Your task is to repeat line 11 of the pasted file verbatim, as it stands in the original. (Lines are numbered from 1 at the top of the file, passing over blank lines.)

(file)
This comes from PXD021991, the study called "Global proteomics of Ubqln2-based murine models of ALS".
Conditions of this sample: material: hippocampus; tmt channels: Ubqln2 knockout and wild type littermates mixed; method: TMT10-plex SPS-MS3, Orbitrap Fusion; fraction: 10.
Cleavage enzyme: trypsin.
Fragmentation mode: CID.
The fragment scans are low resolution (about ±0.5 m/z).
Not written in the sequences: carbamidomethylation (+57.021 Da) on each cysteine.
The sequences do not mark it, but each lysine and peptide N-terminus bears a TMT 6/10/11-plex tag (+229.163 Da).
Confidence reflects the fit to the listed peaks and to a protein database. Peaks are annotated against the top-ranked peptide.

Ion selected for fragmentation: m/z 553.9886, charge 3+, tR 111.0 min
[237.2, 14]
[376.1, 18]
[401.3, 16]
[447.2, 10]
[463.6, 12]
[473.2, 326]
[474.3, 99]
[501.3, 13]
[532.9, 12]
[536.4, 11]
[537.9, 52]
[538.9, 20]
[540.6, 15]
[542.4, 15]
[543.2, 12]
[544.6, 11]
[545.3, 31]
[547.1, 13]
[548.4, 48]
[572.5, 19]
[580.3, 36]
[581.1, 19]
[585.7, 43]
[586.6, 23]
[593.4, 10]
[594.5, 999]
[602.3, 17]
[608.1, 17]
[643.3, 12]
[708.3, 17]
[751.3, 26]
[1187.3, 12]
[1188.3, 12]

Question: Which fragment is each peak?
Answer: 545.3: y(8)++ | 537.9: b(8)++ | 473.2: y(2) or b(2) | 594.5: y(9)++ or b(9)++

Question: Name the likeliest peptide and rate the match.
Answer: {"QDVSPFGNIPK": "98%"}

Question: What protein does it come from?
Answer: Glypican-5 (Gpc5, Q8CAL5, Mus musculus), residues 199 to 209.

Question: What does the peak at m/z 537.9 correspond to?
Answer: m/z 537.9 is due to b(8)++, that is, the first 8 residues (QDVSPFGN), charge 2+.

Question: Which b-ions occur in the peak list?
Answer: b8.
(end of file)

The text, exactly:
[376.1, 18]